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Airports More Cognizant of Disabled Passengers



With airports becoming more and more cognizant of handicapped passengers and their needs, GlobalData has found six initiatives launched specifically designed to ease the travel of disabled passengers.

GlobalData is an analytical firm serving a plethora of industries, including aviation, and clients such as Coca-Cola and Ikea.

Airport technology writer Varsha Saraogi lists changes that were implemented in 2019 that she liked that made air travel a better experience.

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Self-driving wheelchairs at Abu Dhabi International Airport. WHILL, an electric vehicle manufacturer, and Etihad Airways teamed up to introduce a wheelchair that allows passengers with reduced mobility to move around the airport without the assistance of a staff member. These vehicles are equipped with sensors to identify obstructions and offer an automatic stop function. In addition, the airport is working toward developing other features to be rolled out in the future, which include real-time gate and boarding time updates for guests.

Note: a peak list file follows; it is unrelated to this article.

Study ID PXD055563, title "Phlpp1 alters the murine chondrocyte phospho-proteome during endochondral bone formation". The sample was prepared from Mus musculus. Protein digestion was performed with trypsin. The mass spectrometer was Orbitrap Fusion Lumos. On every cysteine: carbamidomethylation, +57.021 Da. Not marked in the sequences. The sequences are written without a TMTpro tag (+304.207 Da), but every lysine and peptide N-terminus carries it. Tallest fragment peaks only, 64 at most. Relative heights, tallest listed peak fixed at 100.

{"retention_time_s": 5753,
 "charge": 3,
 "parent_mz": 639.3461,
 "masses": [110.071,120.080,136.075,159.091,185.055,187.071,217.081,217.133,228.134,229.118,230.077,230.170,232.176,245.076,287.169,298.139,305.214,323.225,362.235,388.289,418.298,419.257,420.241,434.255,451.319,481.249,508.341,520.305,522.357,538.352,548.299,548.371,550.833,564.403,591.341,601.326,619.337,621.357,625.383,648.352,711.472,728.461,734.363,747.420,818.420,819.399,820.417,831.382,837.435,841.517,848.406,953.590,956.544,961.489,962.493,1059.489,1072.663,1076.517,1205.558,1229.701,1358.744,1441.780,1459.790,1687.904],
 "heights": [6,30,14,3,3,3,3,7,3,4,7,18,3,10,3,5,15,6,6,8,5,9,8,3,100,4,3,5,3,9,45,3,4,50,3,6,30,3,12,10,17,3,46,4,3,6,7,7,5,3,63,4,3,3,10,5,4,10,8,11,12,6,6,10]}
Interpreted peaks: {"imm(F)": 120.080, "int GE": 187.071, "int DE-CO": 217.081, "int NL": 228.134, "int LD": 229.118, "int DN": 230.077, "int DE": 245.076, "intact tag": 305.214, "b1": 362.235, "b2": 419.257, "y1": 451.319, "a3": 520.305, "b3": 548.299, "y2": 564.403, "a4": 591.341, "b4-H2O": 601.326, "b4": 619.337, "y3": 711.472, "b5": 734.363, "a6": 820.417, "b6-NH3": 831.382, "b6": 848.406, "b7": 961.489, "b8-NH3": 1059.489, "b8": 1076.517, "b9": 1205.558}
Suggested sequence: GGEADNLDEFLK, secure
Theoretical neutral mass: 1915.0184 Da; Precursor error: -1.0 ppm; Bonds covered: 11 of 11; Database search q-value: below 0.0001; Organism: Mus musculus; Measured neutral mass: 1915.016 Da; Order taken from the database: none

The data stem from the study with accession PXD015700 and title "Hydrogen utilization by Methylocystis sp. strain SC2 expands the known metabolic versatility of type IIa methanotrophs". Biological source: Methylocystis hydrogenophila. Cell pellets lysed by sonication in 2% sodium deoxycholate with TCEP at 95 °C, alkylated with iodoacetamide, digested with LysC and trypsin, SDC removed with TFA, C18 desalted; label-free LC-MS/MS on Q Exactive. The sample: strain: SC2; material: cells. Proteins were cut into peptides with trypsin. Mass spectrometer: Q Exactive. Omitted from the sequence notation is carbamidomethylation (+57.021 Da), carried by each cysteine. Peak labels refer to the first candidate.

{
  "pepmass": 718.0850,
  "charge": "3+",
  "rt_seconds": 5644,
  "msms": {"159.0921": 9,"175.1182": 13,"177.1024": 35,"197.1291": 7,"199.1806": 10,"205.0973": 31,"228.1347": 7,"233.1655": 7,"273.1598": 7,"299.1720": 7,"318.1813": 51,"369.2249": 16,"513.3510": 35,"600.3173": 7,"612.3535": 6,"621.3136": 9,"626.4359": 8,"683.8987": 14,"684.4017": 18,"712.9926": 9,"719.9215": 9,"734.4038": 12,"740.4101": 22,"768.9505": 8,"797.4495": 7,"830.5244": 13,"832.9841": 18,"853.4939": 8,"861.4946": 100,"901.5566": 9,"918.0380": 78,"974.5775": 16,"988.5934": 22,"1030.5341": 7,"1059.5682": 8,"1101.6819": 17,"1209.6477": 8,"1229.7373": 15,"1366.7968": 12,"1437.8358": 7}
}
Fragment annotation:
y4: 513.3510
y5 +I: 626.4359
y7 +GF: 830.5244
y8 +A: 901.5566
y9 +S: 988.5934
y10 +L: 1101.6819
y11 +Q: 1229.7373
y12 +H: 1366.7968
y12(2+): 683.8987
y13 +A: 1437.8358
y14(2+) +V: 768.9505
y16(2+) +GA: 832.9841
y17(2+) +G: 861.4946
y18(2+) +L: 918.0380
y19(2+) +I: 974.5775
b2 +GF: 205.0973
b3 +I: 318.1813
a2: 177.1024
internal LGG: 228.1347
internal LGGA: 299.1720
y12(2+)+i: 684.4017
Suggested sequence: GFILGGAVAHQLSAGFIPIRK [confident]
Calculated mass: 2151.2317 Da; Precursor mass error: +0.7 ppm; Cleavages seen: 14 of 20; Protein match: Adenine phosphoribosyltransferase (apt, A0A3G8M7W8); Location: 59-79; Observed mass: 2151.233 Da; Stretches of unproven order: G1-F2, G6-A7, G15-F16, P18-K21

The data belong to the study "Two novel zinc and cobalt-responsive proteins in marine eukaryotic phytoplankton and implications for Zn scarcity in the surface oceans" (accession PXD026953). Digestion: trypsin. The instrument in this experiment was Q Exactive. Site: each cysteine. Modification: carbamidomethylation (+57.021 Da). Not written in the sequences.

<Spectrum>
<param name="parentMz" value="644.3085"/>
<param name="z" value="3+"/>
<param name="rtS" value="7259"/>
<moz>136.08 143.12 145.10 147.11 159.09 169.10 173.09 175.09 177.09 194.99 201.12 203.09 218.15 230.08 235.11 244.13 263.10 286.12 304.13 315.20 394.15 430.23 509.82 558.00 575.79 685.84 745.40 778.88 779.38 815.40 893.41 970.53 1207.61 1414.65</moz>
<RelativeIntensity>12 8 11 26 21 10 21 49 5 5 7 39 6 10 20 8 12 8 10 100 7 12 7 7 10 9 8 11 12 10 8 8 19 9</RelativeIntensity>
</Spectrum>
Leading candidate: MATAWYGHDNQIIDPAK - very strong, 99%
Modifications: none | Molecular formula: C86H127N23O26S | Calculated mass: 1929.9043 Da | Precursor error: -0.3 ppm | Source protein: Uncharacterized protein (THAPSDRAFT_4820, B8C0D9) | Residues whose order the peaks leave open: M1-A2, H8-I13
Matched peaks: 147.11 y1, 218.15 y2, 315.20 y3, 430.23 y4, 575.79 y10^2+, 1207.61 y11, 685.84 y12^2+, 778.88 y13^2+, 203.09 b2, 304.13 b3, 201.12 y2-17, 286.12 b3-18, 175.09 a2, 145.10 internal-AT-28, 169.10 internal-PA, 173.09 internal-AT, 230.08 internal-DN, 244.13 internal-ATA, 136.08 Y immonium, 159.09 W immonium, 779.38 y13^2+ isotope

Boise Airport and virtual reality. To help passengers with autism navigate the airport environment before going in person, the airport in Boise, Idaho collaborated with Boise State University to create a virtual reality experience. Apart from being available at the airport itself, the VR experience can also be used at the Boise Library before passengers visit the airport.

United Airlines hires Special Olympics athletes as ambassadors. In October of this year, United Airlines hired special employees to help disabled travelers navigate Chicago’s O’Hare International Airport. The airline also aims to motivate them to be more independent in mainstream society.

Cork Airport introduces sunflower lanyard scheme. The ‘Sunflower Lanyard’ initiative, already in use in airports including Heathrow and Gatwick in London, has now come to Ireland. It allows passengers with hidden disabilities such as autism spectrum disorder, epilepsy and acquired brain injuries, to discreetly identify themselves to staff and easily ask for extra support.

Sea-Tac International improves signage and introduces induction loops. Seattle-Tacoma International Airport not only also implemented initiatives such as sunflower lanyards, but it also installed hearing loops and improved its design with new curb cuts to make the structure more conducive.

Gatwick’s new training programs for staff. London’s second most-traveled airport announced an independent panel – comprising experts in the travel needs of disabled passengers – to help shape Gatwick’s accessibility strategy and improve services for disabled passengers.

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